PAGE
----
We met our son XiXi in China three months ago. It’s a trite expression but truly, I can’t remember what it was like before he came. He’s blended so seamlessly into our family and community. There are many things I can attribute this to, but one of the biggest is that he observes and then he tries so hard to do what’s expected. This summer we’ve joined our local YMCA and when I took him for his first class, an art class, I explained to the teacher that he’s still learning English and that he might have a hard time following directions.
From the upstairs track, I could look down into the kids’ area and spy on our little man. He was always just a slight step behind everyone else, taking the time to first watch, but then he’d jump in and do exactly what he was supposed to do. The teacher raved about him and said they’d be thrilled to have him back any time.
In the pool, he didn’t have such an ideal experience. He loves the pool and is well behaved, but apparently he was leaning on the partial wall that separates the kid pool from the adult pool, and a teenaged lifeguard thought XiXi was planning a move from the little pond to the big. The lifeguard yelled at him, “Do not cross that boundary!” XiXi stared at him, not sure how to respond. The lifeguard said, “Are you listening to me?” and then added, “Where is your mother?”
If he’d used the word “Mom” or “Mama” or “Mommy”, XiXi would have known exactly what he was saying, but as it was, he just quietly stared at him with tears welling up in his eyes. I was annoyed at the lifeguard, who I felt was on a bit of a power trip, but it was a good reminder that I can’t get complacent about XiXi’s language. Now that we’re past our initial communication issues, it would be easy to let him stagnate. At home, we know what he does and doesn’t understand, but that’s not the case with everyone else.
He was feeling sick on Sunday and I stayed home from church with him. He was supposed to be the “reverence child” and was sad to miss that moment in the limelight. As his fever worsened through the morning, I brought him some medicine. I told him it would make him feel better and without hesitation he gulped it down. Then he immediately threw his legs over the side of the bed and said excitedly, “Thank you, Mom! Feel better!” He hadn’t even put both feet on the floor before he plopped back down with a dejected look and said, “Still sick.” I laughed and told him that he would feel better later.
He kept me appraised of his progress with updates about every ten minutes, “Still sick, Mom!” or “Oh, dudzuh” (stomach) and finally, “Little bit better!” When he made it downstairs and began playing with his trains, he gave me the sweetest look of happy amazement. “Better, Mom!” A teaspoon of children’s Tylenol and suddenly I’m the miracle worker.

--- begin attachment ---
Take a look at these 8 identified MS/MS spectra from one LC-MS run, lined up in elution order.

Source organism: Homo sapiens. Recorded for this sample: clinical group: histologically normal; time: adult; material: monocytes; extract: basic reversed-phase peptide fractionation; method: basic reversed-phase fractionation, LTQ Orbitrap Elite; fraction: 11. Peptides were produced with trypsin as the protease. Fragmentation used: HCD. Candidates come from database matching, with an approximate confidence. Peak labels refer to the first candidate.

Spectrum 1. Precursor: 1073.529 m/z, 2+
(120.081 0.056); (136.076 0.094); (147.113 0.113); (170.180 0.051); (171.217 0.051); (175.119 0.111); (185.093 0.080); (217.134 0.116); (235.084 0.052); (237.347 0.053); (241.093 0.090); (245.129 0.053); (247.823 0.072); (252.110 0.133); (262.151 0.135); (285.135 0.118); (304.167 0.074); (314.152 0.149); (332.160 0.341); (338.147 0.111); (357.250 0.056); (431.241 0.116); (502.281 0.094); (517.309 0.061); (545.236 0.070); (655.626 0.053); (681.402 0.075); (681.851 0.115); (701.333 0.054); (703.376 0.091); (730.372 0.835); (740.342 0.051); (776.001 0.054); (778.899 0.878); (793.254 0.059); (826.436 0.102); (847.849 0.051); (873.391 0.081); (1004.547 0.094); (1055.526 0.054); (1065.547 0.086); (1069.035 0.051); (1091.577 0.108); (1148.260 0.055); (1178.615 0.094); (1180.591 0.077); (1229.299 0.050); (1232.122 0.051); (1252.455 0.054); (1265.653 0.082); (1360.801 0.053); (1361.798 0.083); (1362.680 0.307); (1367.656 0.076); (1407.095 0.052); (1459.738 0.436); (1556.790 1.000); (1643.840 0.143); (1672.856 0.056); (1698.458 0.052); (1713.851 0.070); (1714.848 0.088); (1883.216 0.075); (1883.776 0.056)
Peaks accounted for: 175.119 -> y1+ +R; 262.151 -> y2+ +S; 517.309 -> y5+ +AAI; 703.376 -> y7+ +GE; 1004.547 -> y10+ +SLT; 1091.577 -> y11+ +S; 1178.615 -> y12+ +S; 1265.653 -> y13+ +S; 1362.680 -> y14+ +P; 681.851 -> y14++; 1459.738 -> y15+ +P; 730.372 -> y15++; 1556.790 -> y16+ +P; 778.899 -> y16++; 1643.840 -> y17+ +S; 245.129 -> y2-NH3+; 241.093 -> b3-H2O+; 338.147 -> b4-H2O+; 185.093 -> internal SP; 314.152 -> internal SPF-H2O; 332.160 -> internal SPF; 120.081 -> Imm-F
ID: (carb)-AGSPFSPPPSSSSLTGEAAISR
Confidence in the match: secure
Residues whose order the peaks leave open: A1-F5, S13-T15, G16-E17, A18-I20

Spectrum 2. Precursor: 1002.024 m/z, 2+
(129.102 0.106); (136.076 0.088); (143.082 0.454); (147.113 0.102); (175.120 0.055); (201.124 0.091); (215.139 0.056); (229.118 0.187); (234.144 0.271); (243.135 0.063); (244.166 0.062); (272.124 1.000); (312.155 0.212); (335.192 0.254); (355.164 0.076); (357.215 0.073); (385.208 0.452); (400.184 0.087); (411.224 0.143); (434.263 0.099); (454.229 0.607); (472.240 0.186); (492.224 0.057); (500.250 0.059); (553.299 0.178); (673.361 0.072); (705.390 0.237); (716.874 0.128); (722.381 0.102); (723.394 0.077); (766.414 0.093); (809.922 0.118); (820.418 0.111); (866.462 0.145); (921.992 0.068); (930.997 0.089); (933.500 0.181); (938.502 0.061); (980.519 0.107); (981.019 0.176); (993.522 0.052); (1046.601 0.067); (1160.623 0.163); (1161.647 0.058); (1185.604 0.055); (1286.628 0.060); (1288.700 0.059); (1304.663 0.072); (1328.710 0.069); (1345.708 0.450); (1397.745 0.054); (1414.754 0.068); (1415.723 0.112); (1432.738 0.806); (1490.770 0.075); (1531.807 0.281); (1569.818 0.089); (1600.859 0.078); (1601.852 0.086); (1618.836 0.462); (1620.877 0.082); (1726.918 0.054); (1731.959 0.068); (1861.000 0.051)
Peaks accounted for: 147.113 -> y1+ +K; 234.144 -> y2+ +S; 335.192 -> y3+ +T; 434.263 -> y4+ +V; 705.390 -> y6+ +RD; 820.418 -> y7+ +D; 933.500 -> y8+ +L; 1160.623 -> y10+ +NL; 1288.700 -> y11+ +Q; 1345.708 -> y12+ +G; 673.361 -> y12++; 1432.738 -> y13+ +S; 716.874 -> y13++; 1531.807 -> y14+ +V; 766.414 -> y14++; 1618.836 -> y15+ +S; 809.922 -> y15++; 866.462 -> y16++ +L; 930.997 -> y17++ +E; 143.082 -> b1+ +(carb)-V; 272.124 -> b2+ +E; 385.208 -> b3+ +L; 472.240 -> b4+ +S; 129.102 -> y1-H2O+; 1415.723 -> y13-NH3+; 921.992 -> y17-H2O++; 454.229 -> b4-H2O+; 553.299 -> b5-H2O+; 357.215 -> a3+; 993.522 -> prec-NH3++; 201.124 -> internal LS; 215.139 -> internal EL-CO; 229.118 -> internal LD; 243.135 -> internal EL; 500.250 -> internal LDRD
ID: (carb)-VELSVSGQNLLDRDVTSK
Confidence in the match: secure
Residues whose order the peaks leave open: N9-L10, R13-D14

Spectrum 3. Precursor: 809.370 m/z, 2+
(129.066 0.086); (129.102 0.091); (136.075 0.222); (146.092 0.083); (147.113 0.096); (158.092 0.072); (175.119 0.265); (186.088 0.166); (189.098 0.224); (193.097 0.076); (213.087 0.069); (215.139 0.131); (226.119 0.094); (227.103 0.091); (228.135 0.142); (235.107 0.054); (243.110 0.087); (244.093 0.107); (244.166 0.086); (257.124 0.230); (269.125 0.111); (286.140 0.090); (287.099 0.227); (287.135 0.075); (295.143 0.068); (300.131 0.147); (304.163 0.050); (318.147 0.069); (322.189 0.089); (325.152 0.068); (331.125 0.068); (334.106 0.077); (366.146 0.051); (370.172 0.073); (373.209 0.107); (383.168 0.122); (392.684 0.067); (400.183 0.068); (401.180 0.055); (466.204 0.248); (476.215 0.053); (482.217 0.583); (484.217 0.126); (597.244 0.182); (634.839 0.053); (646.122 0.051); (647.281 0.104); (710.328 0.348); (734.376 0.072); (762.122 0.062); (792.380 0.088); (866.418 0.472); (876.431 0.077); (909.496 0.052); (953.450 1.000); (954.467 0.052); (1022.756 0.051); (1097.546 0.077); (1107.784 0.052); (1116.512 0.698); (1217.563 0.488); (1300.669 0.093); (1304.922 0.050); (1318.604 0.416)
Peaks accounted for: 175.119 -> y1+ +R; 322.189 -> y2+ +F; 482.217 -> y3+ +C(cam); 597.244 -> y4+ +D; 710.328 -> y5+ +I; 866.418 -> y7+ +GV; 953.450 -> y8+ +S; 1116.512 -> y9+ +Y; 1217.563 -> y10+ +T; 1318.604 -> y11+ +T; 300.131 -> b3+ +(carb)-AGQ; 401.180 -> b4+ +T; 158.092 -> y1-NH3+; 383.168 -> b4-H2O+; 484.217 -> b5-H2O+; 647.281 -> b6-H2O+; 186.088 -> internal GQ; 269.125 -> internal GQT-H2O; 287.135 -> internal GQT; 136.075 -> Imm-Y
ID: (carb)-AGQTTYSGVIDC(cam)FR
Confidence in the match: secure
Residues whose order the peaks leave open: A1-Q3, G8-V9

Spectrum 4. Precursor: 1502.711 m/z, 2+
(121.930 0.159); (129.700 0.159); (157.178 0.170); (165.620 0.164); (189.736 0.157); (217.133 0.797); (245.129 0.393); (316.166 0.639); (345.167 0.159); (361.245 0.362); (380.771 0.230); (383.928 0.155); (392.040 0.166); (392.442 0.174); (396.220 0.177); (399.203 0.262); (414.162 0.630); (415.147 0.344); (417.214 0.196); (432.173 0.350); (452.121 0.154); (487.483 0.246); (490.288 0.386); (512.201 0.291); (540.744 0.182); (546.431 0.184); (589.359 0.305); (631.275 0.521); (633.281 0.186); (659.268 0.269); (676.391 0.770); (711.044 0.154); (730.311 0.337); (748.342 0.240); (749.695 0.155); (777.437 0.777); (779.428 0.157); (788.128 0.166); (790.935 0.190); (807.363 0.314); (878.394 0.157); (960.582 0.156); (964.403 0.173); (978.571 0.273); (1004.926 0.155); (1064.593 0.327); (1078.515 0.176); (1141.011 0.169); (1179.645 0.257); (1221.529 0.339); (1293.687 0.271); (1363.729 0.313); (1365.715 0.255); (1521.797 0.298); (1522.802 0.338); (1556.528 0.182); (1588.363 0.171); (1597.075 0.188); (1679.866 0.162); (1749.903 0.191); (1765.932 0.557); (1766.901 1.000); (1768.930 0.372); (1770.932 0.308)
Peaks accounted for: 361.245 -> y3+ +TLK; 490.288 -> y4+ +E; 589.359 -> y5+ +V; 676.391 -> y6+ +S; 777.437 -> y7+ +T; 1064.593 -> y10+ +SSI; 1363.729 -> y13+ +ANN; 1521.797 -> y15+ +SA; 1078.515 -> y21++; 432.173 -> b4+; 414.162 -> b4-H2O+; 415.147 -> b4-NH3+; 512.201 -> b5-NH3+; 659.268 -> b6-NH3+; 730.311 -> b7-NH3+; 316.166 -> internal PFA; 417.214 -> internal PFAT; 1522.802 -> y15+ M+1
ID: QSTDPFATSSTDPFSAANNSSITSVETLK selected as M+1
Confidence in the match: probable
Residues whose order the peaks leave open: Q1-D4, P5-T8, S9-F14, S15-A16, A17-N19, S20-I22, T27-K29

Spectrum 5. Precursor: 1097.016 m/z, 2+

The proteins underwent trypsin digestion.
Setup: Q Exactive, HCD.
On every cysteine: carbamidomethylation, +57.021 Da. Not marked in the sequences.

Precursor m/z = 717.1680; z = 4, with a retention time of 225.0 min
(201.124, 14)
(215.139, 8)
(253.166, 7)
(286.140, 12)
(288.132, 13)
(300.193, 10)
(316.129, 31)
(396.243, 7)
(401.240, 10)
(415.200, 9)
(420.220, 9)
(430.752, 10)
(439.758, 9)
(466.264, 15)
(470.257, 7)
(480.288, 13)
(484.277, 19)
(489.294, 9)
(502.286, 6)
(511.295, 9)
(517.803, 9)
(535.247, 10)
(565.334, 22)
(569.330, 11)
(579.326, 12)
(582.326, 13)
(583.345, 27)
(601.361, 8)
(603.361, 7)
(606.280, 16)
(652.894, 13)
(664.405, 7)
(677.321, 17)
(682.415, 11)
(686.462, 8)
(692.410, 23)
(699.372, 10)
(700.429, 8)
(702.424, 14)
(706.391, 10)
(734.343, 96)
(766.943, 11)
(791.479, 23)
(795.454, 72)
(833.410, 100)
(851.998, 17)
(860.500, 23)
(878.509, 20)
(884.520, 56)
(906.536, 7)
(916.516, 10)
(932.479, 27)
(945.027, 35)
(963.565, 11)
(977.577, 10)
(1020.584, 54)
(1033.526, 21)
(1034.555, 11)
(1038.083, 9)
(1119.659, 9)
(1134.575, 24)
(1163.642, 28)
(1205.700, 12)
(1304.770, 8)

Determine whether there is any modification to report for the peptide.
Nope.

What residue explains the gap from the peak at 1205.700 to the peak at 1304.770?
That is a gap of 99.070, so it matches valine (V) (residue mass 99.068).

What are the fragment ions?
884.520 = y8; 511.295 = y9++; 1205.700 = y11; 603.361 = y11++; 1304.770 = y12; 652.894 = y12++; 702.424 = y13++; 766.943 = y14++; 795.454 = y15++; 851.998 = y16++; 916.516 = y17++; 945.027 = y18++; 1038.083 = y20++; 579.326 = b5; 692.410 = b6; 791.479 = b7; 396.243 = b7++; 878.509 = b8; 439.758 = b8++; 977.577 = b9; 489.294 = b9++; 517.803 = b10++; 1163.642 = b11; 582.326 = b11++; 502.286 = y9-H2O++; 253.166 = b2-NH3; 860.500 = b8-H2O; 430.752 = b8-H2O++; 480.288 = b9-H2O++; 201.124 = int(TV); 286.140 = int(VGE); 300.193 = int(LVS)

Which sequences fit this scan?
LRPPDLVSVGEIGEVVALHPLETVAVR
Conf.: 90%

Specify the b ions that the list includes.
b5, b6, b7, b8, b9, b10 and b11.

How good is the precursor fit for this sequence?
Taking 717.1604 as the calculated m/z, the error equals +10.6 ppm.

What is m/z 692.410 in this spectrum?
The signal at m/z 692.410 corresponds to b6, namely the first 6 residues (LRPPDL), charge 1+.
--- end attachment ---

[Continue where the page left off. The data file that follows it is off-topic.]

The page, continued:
While he was lounging in bed, I showed him a book about animals. On the pig page, he pointed and said, “Pig in China.” I asked him, “You had a pig in China?” He nodded his head and said yes. I told him that a pig says oink and he looked at me strangely, shook his head, and made the most realistic animal noise ever uttered in our household. If I didn’t know better, I would have thought I was in the swine barn at the county fair. I don’t doubt for a moment that his foster family did in fact own a pig.
XiXi can now understand “China” and “here” and that’s been a great advance in our communication. I asked him today if he wanted to go back to China for a visit and he immediately said no. “Stay here,” he said. Then he quickly added, “With Mom and Dad and….” And then we went back and forth naming everyone in the family, including the dogs. I thought we were finished when he put his finger in the air and yelled, “And Signing Time!” No, they don’t have the show Signing Time in China and apparently he’d miss it.
Sometimes before an interaction, I’ll dialogue with him to let him practice. He went to a doctor last week and I told him that the doctor would say, “How are you doing XiXi?” and he practiced answering, “Good. How are you?” When the doctor came in, she said, “Hi, XiXi. How old are you?” Dang it. “Good! How are you?” he said with a proud smile. He was so excited to deliver his answer that I don’t think he’d even heard the question! He tries so hard.
In the afternoon, he was lying on a window seat next to me, wrapped in a blanket like a little sausage. Only his arm had escaped the blanket wrap and he kept it on me, making sure I was there. Although I certainly never want my kids to feel sick, there’s something I do treasure about sick days — that all of the mundane stuff gets pushed aside and snuggle time and stories take top priority. I think I need to treat more healthy days as sick days….. and surrender to the fact that I’ll never be caught up on laundry.